How Best to See: LBB recommends the HOHO bus service, Delhi’s version of the Hop-on Hop-off, to get a comprehensive overview of the city, removed from the thought of having to navigate a labyrinth of public transport and all its loop holes.

If you’re visiting in the months October-March, we recommend getting close with Delhi on foot.

Locals Love: Us locals tend to take our diverse diaspora of heritage and architecture for granted, but that said, it participates in everyday life. Olive Bar and Kitchen is a huge Delhi favourite, set against the Qutub Minar; wedding shopping and sourcing through the by-lanes of Chandini Chowk is another local hit. As done to death as it is, ice cream at India Gate {mostly after hours} is still ruling generation after generation of Delhi, as is the drive up Rajpath.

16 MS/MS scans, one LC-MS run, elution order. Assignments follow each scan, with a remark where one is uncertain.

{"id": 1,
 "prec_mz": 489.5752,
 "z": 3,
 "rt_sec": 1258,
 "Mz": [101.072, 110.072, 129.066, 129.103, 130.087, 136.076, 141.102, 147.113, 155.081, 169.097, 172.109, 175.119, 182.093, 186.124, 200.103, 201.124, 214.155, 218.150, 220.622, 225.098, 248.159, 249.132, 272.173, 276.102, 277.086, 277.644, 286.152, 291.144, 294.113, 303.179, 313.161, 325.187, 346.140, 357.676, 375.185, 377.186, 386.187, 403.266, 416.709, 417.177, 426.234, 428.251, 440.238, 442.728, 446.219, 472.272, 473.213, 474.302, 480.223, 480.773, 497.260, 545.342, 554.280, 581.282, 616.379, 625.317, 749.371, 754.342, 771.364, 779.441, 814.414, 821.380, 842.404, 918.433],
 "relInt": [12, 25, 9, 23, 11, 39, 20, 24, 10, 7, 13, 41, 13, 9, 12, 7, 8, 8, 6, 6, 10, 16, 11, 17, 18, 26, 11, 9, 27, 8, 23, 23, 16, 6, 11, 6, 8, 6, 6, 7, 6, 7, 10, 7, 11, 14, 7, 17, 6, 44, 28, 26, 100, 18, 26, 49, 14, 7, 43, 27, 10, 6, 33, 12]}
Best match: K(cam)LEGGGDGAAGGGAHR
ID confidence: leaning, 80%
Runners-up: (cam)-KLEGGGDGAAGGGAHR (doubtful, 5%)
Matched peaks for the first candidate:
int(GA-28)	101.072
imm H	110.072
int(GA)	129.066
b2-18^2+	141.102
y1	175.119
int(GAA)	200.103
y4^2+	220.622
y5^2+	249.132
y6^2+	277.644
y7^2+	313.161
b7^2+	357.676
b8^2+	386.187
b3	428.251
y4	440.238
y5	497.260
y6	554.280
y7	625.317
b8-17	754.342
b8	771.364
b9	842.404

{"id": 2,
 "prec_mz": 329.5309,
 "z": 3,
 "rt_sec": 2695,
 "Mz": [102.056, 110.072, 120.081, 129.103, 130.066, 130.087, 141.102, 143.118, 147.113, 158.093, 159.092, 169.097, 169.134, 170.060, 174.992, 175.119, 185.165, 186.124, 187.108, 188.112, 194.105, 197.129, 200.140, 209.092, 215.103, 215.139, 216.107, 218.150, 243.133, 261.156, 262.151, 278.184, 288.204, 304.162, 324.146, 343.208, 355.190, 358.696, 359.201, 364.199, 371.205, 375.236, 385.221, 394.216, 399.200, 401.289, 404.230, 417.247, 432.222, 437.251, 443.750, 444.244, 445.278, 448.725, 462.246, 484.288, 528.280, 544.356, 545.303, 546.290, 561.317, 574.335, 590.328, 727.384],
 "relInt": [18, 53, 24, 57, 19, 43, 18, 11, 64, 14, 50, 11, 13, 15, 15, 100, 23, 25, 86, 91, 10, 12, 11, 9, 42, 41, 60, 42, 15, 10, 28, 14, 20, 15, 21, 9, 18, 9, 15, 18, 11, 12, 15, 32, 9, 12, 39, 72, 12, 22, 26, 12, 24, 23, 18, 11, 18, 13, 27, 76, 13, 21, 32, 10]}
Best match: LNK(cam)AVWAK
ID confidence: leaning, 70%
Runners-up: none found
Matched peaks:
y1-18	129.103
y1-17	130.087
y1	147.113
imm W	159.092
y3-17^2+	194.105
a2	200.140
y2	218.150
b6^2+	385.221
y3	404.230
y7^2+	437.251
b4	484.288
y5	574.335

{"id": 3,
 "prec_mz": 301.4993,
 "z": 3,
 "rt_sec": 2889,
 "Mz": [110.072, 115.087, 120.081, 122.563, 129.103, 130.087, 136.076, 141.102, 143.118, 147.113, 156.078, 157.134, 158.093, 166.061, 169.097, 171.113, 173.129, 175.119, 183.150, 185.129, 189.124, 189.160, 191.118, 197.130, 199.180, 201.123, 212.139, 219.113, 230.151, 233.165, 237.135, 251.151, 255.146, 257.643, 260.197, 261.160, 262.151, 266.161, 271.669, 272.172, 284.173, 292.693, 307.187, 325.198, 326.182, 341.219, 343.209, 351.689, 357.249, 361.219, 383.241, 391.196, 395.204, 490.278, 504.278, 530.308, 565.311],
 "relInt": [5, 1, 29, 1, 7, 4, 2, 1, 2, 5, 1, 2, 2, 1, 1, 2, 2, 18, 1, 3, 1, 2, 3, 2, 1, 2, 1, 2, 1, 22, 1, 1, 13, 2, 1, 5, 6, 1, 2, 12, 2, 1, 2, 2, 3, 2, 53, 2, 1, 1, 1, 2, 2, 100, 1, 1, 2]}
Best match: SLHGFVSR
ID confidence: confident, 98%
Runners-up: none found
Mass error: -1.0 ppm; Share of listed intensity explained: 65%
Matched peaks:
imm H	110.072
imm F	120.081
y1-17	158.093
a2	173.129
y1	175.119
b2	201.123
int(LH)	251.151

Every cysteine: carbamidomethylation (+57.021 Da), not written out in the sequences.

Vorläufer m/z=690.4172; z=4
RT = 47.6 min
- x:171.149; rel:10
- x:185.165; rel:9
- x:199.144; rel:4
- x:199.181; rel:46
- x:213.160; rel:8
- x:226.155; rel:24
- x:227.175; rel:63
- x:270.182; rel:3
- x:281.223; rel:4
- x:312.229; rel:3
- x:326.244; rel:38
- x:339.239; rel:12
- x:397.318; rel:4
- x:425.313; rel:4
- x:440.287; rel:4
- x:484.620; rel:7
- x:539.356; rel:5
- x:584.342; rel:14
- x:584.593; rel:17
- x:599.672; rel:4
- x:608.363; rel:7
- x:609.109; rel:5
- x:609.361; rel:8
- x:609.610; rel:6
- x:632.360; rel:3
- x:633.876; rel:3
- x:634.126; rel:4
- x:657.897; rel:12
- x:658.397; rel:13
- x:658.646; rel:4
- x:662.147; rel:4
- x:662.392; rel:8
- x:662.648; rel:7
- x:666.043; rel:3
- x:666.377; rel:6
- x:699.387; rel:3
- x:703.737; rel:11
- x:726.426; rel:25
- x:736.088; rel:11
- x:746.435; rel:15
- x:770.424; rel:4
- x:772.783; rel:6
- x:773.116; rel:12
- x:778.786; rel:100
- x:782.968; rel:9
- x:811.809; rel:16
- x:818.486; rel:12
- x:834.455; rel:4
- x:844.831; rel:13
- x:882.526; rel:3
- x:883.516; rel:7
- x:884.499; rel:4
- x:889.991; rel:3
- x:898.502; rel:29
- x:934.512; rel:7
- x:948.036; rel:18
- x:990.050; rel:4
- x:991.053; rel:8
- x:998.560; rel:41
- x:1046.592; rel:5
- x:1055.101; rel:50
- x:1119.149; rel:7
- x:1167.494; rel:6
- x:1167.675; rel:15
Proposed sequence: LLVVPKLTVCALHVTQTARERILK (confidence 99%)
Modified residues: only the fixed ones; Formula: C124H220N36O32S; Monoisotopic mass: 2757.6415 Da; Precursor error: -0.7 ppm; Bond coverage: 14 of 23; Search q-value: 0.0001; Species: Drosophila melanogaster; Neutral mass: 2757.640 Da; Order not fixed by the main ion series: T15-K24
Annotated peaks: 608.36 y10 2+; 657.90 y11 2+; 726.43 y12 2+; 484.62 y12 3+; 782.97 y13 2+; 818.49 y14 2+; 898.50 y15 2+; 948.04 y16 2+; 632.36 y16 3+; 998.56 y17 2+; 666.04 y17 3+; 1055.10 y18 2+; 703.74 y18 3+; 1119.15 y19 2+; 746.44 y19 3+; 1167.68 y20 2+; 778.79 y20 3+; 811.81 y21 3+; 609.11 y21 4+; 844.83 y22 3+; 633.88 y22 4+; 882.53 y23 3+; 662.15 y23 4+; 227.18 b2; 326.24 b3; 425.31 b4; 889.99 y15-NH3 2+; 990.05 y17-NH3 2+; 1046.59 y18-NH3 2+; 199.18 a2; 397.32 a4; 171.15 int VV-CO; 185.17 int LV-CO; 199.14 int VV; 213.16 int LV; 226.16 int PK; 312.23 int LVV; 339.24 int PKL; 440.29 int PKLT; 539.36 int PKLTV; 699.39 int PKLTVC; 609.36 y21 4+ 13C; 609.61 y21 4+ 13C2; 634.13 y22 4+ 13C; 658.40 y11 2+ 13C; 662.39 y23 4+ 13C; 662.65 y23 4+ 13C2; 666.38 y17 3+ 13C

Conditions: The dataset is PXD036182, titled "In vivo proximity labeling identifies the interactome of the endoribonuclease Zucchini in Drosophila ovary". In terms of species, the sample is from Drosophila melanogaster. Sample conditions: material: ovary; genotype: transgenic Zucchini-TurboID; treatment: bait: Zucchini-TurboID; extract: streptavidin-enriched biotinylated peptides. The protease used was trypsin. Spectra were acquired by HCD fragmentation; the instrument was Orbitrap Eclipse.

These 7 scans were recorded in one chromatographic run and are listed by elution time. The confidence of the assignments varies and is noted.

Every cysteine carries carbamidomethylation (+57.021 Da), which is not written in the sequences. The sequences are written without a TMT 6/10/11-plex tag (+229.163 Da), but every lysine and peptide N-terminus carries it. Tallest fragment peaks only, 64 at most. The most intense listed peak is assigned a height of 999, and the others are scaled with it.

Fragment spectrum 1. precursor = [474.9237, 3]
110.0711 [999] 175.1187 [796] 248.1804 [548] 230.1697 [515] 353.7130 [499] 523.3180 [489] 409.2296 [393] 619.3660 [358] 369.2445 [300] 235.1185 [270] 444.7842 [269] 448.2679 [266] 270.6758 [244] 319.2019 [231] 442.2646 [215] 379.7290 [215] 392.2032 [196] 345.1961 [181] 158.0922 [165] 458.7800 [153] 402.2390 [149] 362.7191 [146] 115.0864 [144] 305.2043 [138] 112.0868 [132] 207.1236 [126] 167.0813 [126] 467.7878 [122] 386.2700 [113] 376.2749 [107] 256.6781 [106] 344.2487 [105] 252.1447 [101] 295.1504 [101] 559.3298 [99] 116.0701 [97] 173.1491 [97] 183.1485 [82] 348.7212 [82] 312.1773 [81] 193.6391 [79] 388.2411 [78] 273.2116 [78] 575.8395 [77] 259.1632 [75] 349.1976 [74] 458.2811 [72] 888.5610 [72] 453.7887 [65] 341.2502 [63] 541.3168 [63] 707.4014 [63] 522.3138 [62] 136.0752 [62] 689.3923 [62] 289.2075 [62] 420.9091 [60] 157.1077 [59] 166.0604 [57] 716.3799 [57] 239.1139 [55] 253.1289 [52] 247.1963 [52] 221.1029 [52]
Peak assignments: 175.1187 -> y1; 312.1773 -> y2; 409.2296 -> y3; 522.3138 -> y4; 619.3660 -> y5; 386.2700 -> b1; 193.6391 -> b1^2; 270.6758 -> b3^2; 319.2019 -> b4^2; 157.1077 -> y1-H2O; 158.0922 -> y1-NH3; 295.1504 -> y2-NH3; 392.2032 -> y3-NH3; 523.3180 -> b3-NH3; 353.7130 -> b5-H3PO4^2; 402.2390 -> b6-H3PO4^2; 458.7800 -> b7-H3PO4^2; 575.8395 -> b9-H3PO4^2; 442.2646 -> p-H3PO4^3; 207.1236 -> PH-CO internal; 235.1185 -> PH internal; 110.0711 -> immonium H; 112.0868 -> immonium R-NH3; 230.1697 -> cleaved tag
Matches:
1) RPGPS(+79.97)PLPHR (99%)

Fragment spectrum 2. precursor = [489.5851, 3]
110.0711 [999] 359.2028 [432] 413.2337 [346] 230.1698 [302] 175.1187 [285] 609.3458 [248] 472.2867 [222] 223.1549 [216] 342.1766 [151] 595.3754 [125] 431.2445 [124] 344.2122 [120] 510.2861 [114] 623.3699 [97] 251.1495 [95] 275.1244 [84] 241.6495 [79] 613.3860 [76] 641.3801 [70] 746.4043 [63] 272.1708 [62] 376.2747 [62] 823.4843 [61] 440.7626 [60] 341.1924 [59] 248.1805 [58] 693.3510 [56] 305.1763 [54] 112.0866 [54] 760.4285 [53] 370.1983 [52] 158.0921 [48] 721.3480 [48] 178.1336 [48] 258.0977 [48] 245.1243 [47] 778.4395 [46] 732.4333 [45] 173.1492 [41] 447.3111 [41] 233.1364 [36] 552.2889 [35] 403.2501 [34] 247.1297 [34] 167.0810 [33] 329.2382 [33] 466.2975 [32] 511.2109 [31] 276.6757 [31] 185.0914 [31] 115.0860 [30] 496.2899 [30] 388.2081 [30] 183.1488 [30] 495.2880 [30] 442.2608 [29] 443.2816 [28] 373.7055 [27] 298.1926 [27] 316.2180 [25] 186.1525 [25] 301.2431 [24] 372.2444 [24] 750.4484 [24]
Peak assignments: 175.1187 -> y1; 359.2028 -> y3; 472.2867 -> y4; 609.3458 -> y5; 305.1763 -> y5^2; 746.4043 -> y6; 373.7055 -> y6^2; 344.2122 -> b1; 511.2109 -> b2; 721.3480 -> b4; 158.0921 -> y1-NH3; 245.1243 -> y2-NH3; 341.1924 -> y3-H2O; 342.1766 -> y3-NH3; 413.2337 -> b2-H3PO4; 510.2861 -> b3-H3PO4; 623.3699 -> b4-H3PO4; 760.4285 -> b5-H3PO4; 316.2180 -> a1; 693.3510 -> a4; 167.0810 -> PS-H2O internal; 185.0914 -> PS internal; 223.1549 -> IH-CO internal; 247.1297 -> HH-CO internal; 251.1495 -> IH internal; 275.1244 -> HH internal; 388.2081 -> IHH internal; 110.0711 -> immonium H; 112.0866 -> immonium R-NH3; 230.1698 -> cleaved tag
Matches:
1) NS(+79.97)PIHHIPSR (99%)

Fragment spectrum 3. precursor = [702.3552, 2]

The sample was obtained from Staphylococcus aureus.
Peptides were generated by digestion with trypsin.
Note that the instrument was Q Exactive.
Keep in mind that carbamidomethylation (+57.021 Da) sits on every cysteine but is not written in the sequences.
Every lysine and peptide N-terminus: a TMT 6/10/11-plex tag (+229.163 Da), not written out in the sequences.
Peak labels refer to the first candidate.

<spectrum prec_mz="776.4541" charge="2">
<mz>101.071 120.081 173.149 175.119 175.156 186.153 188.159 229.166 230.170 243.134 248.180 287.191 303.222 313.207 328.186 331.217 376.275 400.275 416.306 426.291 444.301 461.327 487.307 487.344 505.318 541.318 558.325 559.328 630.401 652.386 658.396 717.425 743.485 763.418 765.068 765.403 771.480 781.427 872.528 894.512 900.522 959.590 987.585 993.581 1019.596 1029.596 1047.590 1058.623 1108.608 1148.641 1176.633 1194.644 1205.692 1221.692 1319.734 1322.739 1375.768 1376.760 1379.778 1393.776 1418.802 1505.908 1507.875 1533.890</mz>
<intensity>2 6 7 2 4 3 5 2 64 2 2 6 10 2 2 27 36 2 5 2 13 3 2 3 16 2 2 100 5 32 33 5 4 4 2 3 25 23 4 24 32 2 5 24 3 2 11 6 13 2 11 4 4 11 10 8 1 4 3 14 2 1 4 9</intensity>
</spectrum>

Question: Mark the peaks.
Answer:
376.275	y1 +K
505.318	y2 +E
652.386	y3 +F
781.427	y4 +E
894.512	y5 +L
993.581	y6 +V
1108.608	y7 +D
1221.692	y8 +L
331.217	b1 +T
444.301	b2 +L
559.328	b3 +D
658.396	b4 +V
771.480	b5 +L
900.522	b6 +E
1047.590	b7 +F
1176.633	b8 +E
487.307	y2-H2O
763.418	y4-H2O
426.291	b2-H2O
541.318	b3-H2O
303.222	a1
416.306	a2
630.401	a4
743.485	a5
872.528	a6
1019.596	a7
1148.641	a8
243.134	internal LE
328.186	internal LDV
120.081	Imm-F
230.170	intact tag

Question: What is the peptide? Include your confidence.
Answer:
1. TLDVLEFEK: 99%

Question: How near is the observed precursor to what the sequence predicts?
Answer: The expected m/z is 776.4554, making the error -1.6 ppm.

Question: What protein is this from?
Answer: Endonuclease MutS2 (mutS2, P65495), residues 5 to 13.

Delhi’s museums and galleries often fall prey to bureaucracy, inefficient management, and a lack of up-keep. That said, some of them have still preserved some iconic moments from our history, from Indira Gandhi’s blood-stainedsari, to where Mahatma Gandhi spent his last 144 days. The National Museum has also just reopened its jewellery exhibit after 10 years, so that’s definitely something worth exploring. LBB recommends The National Museum, The National Gallery of Modern Art, Gandhi Smriti Museum, Indira Gandhi Memorial Museum, and Tibet House, and if time is one of your travel buddies, then the National Rail Museum and Sulabh International Museum of Toilets.

How Best to See: Always call ahead and find out operational hours. Websites may be inaccurate or not regularly updated. Most museums also remain closed on Mondays, and have special show times and exhibits. Besides the aforementioned, most of them are well connected by the Delhi Metro and are fairly easy to locate.